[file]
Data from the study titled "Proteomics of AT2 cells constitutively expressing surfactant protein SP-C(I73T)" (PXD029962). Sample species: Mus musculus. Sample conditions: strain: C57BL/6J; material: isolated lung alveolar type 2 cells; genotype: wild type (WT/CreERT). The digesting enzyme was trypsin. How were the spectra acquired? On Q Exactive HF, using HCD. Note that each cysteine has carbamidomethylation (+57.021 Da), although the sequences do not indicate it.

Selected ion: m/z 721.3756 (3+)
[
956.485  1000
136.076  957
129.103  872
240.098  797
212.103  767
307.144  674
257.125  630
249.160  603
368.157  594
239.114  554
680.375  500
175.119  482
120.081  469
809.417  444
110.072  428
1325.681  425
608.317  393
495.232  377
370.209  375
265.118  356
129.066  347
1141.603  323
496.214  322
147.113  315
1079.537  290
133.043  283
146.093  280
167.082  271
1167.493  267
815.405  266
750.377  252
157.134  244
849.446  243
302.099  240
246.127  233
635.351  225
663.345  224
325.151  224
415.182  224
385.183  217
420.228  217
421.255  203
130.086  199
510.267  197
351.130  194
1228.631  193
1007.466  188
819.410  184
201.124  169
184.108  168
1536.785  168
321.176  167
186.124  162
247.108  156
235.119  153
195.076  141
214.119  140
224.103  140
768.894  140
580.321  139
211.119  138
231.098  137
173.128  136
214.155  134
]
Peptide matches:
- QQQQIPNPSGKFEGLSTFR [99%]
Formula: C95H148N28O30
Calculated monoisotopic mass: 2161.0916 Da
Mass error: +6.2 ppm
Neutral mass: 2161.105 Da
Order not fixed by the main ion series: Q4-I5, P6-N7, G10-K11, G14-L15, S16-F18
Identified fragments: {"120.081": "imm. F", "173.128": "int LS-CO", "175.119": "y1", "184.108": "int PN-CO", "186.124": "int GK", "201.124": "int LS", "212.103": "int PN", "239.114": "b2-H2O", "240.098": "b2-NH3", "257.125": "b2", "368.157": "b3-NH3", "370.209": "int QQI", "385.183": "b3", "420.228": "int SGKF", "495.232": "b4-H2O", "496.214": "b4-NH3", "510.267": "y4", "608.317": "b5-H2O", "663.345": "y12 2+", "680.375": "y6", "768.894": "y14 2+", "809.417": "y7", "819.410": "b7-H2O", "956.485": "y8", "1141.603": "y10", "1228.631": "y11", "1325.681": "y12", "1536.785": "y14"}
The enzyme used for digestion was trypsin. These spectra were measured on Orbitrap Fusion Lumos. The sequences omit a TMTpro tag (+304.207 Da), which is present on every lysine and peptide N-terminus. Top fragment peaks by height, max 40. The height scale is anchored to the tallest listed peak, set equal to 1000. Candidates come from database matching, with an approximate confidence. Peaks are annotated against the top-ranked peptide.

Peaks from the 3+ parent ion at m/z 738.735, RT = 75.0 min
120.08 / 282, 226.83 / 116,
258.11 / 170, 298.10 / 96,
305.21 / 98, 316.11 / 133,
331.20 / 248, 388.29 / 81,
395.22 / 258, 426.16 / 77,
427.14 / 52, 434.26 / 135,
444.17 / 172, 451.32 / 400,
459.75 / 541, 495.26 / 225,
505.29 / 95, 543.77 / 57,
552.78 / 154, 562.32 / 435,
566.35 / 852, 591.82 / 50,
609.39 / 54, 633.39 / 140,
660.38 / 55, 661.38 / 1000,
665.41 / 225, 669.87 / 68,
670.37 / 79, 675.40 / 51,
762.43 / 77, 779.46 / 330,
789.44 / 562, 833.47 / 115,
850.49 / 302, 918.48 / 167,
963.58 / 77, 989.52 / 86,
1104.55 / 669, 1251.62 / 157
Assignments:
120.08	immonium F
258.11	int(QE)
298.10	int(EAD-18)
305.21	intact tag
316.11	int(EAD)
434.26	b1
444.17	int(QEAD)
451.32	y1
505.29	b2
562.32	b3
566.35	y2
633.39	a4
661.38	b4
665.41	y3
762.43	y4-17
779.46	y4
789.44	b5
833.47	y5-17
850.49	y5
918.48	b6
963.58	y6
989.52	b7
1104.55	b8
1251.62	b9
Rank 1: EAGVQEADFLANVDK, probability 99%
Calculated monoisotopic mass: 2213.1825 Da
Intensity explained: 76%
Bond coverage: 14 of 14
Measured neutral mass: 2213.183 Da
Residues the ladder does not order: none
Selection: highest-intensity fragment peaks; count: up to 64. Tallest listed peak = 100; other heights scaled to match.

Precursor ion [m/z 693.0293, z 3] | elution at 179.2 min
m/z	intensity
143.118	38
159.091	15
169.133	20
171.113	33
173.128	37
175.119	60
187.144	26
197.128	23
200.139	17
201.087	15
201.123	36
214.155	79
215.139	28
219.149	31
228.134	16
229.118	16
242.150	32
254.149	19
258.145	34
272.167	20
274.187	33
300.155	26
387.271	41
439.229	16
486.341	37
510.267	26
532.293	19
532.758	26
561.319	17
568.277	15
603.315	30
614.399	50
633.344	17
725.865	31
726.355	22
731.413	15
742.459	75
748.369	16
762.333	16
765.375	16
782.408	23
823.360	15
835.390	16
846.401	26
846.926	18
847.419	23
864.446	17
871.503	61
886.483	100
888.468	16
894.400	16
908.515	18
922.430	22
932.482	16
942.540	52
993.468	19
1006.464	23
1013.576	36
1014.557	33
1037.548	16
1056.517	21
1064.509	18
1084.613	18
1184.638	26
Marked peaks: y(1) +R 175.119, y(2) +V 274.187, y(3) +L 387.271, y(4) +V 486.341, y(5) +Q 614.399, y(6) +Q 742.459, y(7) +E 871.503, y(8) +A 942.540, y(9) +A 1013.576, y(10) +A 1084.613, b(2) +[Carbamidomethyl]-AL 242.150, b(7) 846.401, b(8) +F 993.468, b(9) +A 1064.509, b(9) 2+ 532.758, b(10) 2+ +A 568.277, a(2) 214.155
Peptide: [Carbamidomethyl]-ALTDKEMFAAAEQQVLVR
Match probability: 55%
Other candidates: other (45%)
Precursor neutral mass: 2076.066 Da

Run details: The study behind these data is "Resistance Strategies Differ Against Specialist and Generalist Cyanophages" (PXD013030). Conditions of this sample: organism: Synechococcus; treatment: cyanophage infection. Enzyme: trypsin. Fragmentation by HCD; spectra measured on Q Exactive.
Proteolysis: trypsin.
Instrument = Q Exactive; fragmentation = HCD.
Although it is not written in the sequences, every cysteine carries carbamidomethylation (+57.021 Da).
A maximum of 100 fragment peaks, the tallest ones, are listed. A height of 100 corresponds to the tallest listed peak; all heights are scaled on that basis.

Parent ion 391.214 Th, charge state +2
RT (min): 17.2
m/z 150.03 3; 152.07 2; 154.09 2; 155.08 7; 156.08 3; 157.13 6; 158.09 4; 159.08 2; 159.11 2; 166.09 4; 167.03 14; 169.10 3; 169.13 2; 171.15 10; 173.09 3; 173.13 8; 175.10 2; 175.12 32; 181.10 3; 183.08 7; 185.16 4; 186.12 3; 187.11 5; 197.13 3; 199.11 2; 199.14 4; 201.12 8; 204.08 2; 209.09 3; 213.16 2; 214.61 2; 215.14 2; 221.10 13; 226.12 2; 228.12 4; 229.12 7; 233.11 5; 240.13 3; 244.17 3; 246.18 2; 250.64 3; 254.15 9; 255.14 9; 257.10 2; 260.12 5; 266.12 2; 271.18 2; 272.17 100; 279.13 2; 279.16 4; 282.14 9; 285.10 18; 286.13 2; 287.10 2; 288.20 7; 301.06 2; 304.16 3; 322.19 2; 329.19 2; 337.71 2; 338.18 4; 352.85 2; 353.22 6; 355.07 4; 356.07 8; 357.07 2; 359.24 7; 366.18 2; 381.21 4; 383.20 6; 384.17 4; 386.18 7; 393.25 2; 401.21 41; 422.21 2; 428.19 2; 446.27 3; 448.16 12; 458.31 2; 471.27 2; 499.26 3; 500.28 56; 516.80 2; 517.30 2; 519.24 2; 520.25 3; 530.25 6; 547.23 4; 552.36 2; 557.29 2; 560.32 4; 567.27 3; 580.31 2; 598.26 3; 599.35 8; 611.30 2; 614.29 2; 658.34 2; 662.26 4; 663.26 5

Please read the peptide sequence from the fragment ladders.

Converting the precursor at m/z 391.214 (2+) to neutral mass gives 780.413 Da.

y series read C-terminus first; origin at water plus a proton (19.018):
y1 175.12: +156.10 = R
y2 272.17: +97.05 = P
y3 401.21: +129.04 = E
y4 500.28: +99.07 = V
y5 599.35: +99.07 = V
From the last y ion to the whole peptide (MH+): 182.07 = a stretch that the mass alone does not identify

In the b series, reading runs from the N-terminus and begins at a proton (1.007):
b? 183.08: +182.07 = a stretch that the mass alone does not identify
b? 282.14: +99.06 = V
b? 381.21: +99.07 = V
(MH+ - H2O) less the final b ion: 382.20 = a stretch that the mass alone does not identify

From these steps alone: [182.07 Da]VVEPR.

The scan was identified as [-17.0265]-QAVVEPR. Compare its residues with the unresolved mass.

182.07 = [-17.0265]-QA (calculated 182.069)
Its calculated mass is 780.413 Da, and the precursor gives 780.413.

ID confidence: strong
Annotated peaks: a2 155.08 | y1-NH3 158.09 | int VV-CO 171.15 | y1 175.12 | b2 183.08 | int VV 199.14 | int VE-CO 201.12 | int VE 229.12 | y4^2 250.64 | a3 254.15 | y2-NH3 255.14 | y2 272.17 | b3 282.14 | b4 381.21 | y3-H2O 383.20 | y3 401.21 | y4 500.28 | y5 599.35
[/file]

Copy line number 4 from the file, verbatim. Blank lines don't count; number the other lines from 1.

956.485  1000